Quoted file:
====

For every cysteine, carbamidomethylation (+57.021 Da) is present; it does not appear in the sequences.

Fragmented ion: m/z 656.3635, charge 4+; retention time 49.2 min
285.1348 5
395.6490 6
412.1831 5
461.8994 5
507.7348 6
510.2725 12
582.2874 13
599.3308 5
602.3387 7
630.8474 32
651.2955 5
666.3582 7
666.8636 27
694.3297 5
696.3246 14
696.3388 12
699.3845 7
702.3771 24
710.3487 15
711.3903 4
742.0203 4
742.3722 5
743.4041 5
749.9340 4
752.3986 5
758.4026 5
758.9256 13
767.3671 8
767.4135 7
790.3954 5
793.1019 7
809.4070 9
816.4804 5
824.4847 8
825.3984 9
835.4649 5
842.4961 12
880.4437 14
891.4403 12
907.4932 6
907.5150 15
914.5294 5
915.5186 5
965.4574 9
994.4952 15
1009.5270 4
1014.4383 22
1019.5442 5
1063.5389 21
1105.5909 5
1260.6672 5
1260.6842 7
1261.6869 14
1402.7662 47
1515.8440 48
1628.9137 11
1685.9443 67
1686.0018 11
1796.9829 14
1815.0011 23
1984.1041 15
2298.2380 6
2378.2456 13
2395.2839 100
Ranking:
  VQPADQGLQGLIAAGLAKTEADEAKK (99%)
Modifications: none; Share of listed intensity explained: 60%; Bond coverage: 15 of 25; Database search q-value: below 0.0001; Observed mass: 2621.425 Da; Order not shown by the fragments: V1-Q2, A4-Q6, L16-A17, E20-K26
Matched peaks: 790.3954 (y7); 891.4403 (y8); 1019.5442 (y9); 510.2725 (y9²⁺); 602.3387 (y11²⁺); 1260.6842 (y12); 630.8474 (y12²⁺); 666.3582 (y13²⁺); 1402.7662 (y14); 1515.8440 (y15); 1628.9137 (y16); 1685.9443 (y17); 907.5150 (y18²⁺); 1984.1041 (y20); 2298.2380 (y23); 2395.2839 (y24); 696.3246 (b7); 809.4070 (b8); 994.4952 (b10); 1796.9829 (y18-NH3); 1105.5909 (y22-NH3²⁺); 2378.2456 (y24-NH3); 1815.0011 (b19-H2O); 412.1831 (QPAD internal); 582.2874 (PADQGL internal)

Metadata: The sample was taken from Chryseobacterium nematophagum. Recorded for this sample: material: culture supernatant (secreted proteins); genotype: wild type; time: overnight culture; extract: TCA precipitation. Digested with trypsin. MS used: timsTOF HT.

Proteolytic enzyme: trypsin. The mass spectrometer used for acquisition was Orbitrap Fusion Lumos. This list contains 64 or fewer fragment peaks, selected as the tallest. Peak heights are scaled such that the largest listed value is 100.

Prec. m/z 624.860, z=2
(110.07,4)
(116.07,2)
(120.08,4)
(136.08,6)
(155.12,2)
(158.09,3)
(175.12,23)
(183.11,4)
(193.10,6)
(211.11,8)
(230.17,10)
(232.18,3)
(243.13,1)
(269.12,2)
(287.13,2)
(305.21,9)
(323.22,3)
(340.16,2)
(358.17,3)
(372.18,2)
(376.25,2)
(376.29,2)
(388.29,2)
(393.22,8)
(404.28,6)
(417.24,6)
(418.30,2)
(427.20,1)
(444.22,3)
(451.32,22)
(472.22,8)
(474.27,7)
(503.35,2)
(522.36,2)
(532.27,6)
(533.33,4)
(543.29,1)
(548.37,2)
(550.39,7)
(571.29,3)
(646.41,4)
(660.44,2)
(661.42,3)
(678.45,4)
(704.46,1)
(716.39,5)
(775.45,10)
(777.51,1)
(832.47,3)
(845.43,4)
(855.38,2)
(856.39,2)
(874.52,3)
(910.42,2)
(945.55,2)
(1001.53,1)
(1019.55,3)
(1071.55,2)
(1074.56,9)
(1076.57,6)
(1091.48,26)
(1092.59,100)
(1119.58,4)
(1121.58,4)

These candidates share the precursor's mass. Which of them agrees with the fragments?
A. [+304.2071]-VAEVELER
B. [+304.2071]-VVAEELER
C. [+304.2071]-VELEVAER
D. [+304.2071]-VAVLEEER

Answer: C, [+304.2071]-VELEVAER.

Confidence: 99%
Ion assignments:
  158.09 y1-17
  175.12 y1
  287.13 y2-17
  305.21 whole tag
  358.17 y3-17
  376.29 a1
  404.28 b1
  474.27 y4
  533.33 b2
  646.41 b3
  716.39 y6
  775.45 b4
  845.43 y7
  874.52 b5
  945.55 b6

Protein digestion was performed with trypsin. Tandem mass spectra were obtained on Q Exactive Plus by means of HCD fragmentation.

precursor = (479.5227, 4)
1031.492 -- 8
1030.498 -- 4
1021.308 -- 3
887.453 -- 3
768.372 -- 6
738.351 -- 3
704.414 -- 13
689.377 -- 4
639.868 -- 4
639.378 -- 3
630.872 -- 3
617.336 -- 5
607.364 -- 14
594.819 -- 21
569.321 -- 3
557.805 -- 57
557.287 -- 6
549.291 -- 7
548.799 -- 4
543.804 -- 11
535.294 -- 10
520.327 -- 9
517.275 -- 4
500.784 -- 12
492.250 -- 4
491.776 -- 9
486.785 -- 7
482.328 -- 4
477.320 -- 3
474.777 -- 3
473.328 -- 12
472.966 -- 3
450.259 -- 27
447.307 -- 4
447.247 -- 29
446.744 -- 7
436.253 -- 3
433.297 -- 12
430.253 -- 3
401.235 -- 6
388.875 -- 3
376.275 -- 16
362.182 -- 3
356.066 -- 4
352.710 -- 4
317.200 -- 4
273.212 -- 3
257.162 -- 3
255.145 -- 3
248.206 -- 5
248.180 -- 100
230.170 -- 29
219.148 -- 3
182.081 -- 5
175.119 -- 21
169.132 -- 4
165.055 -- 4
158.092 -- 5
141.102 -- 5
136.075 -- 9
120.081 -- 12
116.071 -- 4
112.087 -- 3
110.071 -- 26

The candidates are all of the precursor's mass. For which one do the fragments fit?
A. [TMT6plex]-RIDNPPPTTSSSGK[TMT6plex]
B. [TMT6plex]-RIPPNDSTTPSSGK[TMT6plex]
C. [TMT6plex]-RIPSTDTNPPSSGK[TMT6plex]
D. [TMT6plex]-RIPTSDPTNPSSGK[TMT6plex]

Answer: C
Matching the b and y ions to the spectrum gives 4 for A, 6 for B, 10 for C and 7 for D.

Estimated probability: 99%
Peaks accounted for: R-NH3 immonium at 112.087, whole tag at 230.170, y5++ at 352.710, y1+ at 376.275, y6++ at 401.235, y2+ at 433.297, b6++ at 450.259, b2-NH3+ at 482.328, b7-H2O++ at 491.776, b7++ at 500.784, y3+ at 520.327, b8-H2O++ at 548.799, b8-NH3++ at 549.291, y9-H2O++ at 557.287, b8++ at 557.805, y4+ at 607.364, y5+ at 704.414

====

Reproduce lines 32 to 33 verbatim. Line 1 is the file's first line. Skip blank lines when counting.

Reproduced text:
790.3954 5
793.1019 7